How to find and buy an inexpensive Macbook Pro

Something I am finding more and more with my friends when we talk about computers, is most want a mac, but say they can’t afford it.

Macintosh products are indeed expensive, but worth every penny. Since most of us don’t have an extra 2 grand laying around to spend on a Mac, here are a few things I learned when I went mac hunting…

Buy Used.
Macbooks are known for their incredibly long operating life and hardy construction. Buying a older macbook model doesn’t mean you will get an outdated computer, but rather one that is cheaper. You can find used 2010 Macbook Pro 13″ models on average from $500-$800. The price depends on the condition, software included, Operating system, Hard Drive, Ram, and more….
Craigslist is your best bet to snag a great deal. Professionals often dump the “old” models for a new one,  and don’t want the hassle of ebay. Also, since mac is a “high-end” product, you will often be dealing with people who are… better off, which is safer both for you as a buyer and them as a seller. You will often find macs there $500-$800. you can bargain down $50-$100 depending on the person and the condition of the computer.
Another option you have is ebay. This will cost a bit more, but is a fine place to get a macbook. I will say, you won’t find one closing less than $750, so keep that in mind.
The last, and most expensive option, is to buy refurbished from apple.com. This is the safest option of the three, but will cost you $800+.

Once you have decided to buy used, there are a few things to look for, and things to avoid in a used macbook pro. I will be talking about the 2010 13.3″ Model, as that one gives you the most bang for your buck. :)
Things to look for:
1. Extended Applecare warranty. If a mac has the extended applecare warranty, the computer will be covered and repaired at the cost of the store until 2013. This is a huge plus, because if something goes wrong, you won’t have to pay to fix it. This should be a big priority when looking for a used mac.

2. Stock Specifications. This will take a little research, but you need to know what your model standard features were, and the upgrades Apple offered to each of those models. Look for stock specification macs, I will tell you why in a bit.

3. Included Software. A big hindrance to getting a mac not only is the cost of the computer itself, but the programs you have to purchase afterwards. Many sellers include iLife, Microsoft Office, photoshop, and even complete CS4 packages with the computer. These are incredible deals, and should be taken into account when looking at a computer.

4. This may seem petty, but the box, install disk, and all the standard components should be included with the mac. This shows the person takes care of their stuff, and allows you to reinstall the OS should the need arise.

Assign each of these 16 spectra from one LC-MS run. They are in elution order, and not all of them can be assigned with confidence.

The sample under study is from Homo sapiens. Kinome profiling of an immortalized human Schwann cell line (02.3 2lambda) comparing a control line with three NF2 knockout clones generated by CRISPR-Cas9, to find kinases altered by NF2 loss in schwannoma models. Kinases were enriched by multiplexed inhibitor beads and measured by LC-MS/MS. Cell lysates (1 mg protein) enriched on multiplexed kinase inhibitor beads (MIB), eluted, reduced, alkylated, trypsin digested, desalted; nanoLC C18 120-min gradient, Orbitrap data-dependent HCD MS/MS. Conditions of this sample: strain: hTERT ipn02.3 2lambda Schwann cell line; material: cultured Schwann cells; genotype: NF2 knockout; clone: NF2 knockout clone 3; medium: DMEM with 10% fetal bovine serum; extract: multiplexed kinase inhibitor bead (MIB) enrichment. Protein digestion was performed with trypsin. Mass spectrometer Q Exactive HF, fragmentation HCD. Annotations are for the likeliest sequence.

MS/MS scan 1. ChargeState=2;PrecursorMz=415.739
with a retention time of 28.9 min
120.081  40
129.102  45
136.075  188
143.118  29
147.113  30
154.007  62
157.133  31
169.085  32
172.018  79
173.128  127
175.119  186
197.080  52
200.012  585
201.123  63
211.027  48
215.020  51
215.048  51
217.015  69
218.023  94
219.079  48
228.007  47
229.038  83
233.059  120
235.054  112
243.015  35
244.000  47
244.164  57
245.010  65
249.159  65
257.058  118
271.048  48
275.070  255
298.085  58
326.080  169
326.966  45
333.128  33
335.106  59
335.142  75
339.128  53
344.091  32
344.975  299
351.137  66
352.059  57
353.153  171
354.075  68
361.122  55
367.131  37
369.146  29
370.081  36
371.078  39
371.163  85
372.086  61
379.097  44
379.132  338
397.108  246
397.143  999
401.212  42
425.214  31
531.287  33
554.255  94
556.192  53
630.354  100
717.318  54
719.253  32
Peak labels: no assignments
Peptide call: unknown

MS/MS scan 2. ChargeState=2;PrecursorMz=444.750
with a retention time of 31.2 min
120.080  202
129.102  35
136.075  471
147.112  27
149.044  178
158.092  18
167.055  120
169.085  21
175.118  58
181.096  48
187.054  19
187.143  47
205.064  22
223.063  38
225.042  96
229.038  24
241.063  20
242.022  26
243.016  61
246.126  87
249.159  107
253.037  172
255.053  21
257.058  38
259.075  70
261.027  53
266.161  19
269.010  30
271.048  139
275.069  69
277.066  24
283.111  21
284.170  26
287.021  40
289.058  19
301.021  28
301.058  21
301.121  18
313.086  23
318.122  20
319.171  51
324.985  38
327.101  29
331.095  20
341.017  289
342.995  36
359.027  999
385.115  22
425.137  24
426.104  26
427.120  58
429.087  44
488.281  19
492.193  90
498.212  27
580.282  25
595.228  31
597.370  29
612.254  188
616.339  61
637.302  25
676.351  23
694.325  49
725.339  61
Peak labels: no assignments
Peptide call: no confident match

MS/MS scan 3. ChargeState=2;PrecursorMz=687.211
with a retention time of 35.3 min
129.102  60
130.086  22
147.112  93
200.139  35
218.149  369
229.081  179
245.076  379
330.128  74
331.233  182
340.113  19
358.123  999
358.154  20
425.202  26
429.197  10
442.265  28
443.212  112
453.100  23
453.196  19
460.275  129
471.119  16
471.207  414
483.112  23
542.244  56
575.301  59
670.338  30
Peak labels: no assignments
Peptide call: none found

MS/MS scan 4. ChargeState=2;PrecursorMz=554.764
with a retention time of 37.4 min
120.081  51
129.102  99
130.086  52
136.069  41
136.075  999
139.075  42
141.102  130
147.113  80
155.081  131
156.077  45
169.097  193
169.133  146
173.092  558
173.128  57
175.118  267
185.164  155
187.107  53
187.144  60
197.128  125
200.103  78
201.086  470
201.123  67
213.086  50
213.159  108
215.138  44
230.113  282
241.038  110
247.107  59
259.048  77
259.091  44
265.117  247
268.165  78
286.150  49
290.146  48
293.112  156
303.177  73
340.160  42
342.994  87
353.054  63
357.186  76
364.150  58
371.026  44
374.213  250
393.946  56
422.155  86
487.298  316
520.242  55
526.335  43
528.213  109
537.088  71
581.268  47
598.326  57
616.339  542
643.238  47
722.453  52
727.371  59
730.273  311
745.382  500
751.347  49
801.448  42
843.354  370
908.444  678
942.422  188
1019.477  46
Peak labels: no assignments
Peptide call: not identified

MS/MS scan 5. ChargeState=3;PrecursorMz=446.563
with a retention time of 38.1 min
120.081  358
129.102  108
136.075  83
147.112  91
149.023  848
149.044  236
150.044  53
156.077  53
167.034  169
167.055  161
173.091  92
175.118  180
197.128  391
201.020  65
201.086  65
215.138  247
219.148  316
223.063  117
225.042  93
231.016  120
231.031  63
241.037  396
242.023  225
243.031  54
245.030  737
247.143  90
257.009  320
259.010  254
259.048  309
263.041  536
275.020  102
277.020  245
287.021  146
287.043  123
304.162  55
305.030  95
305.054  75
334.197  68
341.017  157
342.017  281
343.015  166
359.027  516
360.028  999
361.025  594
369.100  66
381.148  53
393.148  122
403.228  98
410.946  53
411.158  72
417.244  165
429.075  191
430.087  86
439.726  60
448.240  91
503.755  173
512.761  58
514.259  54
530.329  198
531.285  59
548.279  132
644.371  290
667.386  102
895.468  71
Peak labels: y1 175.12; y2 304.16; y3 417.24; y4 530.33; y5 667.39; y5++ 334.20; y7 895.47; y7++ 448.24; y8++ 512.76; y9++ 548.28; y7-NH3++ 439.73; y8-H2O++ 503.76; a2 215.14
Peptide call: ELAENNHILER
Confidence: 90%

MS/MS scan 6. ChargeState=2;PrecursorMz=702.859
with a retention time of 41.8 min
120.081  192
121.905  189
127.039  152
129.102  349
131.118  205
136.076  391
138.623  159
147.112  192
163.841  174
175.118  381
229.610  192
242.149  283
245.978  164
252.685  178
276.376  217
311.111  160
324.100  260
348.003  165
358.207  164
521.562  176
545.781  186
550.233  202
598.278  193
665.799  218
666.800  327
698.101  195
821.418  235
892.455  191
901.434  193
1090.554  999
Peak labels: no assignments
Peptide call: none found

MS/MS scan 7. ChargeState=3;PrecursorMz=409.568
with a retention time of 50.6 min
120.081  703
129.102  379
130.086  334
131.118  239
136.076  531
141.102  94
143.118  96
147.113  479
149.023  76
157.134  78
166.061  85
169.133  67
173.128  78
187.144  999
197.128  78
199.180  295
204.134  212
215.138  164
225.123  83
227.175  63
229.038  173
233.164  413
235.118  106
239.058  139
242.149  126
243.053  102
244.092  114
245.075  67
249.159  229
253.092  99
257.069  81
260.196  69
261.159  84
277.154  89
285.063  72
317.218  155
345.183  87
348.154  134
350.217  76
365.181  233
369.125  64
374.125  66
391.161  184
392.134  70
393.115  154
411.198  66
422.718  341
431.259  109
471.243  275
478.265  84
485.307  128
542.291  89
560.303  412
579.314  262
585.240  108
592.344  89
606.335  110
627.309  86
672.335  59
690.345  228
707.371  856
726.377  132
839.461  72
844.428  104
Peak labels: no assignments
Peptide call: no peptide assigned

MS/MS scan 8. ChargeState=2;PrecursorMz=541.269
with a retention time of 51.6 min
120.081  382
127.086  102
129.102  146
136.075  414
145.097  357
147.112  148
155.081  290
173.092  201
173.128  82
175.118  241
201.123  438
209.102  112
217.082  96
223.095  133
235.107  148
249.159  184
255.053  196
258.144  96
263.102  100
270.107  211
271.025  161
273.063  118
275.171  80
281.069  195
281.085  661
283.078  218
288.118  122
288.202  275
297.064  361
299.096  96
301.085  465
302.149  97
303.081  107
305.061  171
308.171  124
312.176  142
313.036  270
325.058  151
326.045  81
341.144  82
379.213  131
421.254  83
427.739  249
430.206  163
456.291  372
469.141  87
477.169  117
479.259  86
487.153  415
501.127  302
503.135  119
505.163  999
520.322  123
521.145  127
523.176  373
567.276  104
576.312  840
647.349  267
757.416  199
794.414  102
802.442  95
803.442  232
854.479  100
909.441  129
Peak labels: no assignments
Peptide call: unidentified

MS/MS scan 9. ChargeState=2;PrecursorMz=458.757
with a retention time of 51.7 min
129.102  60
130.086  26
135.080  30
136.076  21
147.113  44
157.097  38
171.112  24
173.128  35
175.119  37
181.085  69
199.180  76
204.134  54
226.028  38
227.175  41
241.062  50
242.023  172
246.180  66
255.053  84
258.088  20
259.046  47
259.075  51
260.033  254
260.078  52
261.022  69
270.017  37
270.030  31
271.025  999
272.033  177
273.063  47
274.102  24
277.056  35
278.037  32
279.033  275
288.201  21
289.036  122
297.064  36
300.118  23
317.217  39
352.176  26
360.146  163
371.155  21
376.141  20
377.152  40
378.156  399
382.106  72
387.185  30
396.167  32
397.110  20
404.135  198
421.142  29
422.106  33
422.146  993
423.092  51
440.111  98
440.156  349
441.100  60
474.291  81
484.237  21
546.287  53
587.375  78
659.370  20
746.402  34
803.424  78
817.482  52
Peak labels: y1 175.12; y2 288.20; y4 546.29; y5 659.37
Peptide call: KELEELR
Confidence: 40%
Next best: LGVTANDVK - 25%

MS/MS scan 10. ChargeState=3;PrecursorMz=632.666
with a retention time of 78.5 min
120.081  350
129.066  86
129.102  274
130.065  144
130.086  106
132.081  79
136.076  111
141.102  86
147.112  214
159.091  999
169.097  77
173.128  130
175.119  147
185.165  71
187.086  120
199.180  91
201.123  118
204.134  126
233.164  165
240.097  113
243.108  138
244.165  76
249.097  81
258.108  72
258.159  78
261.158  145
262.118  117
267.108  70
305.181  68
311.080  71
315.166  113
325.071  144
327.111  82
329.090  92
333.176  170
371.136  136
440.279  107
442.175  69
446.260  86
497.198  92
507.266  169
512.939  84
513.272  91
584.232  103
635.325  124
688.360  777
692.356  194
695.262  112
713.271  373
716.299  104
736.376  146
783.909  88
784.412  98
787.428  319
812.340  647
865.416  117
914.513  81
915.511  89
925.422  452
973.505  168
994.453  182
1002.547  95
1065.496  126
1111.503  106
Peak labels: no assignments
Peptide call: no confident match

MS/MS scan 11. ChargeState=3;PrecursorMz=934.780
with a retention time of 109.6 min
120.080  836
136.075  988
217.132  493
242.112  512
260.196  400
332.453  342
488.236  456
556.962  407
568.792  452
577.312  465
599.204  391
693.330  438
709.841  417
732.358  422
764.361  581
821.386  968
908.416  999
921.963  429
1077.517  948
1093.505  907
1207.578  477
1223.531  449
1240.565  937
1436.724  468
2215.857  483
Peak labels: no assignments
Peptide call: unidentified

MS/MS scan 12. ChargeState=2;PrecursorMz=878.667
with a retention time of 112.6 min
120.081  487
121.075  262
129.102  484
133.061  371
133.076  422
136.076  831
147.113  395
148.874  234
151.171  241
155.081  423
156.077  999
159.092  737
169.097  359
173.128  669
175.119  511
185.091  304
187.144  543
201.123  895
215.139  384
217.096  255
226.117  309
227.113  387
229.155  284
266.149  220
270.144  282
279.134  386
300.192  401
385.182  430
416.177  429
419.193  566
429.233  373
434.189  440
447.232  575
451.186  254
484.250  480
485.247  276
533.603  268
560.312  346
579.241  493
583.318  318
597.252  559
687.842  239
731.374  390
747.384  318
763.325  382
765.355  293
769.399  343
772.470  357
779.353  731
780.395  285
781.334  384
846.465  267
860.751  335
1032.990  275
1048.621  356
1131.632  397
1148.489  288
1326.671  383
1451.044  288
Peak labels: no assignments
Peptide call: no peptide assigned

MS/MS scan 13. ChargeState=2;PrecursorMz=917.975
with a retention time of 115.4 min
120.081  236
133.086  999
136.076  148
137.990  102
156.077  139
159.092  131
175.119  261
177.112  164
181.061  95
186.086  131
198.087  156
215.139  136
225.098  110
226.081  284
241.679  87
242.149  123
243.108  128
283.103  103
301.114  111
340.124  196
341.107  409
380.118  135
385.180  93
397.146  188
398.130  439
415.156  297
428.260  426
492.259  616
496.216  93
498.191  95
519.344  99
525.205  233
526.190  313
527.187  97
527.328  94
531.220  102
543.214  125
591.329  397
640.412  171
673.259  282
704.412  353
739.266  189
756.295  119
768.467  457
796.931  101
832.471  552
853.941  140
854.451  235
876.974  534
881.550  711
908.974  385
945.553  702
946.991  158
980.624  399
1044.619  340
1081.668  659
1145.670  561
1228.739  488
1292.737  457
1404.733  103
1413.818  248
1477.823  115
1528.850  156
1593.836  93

Things to avoid.
1. Physical damage. If there is a dent, bump, or even rather large scratch on the mac. Don’t buy it. That means the computer has been in some sort of drop or rough event, and could have a damaged component, there are plenty computers out there. Don’t get one that has surface mars or has been dropped.

2. Software and Hardware modifications. Many users, after purchasing their computers, will install an upgraded Hard Drive, Ram, and more. This is fine, but know the computer has been opened, and there is a chance they forgot to add a screw, plug in a cable, etc. There is risk involved when aftermarket upgrades have been installed.

3. Minimal information. A standard seller post should include a detailed description of the condition of the computer, specifications (HD, RAM, Processor), software it comes with, price, and if it has applecare included. If they leave a phone number, that is also a huge plus, because they stand behind what they are selling, and want to move it quickly.

I hope that information helps you in your quest for one of the best computers out there. It will be tricky to find the one for you, but with patience, one will come along where the price is right, and the criteria met, and you will own one great computer that will last you for years to come.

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One thought on “How to find and buy an inexpensive Macbook Pro

  1. I wouldn't be too worried with aftermarket upgrades, especially with newer MBPs. IIRC, the newer ones are pretty easy to modify, and if you leave a cable unplugged on an old one, it will cease to function. Try before you buy, of course.Upgrades also mean the owner is aware of Apple's ludicrous RAM prices and stone-age 5400RPM stock HDDs, and thus is 1) tech-savvy and 2) more likely to take care of the machine.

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